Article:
ASX-listed New Zealand Coastal Seafoods (NZCS) has developed a new process that allows it to use the swim bladder of ling fish to produce high quality collagen powder.
While it is considered to be a specialty functional food in Asia, the swim bladder – or maw – is largely considered to be a byproduct of the fish, and is often discarded. This is despite ling maw being one of the world’s richest protein sources, with collagen making up over 90 percent of its content.
NZCS’s process involves less chemical input and less energy when compared with traditional processes for land-animal collagen extraction. It’s considered to be a ‘cleaner and greener’ alternative, achieving high concentrations of collagen in a form that’s more easily absorbed by the human body.
At a launch event at the company’s processing and production facility in Christchurch, NZCS chairman Wilton Willesee said, “We believe that our marine collagen powder will be among the best available anywhere, because of its origins in the pristine New Zealand deep sea ling fisheries, and because of the process we’ve developed to extract and hydrolyse the collagen from ling maw.”
NZCS’s chief executive, Andrew Peti said “Our hydrolysis process when applied to such a protein-rich fish by-product looks to be a real game changer for everyone who is interested in collagen and its benefits to health and appearance, both here and around the world.”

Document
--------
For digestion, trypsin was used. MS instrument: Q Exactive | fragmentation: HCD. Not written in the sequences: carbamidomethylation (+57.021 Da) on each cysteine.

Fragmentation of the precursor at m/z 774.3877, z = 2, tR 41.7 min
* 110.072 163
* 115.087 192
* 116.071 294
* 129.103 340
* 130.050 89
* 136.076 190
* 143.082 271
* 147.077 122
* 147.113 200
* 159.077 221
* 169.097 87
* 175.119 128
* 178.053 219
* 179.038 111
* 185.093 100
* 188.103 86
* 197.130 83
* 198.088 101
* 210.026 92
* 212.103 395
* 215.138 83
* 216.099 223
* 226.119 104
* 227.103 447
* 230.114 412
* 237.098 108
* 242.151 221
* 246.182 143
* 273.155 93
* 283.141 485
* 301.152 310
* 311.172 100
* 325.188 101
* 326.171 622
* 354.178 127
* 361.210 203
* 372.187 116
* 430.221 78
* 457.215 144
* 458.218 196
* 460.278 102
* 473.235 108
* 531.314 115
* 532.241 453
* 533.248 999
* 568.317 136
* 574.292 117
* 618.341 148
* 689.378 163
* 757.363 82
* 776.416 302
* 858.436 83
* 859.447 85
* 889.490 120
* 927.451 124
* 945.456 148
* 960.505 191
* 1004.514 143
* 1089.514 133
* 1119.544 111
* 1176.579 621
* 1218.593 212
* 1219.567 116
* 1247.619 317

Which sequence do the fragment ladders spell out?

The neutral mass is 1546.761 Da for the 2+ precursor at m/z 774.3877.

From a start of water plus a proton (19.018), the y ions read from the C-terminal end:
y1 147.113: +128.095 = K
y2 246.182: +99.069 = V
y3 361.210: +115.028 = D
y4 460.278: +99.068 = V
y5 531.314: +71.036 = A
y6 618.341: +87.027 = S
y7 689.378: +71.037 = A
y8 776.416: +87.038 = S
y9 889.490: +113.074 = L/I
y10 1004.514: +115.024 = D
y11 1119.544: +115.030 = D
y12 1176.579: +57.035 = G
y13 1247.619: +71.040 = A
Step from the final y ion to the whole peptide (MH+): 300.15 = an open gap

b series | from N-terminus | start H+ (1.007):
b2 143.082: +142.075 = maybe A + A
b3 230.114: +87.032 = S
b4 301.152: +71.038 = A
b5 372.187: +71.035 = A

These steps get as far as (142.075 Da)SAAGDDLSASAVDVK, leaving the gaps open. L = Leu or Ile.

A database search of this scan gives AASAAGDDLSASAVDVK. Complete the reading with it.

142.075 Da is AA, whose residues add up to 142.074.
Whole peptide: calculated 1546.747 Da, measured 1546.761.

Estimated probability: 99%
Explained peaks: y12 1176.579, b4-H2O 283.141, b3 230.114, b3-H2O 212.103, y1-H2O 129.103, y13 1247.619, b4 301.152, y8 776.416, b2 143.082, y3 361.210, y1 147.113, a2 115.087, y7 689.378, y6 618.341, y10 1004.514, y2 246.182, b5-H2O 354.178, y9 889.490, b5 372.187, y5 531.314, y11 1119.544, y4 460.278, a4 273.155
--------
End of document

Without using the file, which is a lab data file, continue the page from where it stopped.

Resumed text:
Marine collagens are naturally free from the contamination risks faced by bovine, ovine or porcine collagen sources, with all of NZCS’s ling derived via wild-caught fishing practices that adhere to New Zealand’s sustainable Quota Management System.
“Our product has a multitude of unique selling points, giving us a significant competitive advantage in the collagen market. NZCS has dispatched samples to various wholesalers and distributors globally, and we are advancing discussions with prospective customers,” Peti said. “We anticipate strong demand and sales over the next 12 months now we can supply the product on a commercial basis.”
Collagen is used in a variety of applications across cosmetics, pharmaceuticals, biomaterials, food, and nutraceutical industries.
Globally, the annual value of collagen sales is estimated at over US$8.4 billion, with a growth rate of nine percent per annum forecast for the rest of this decade.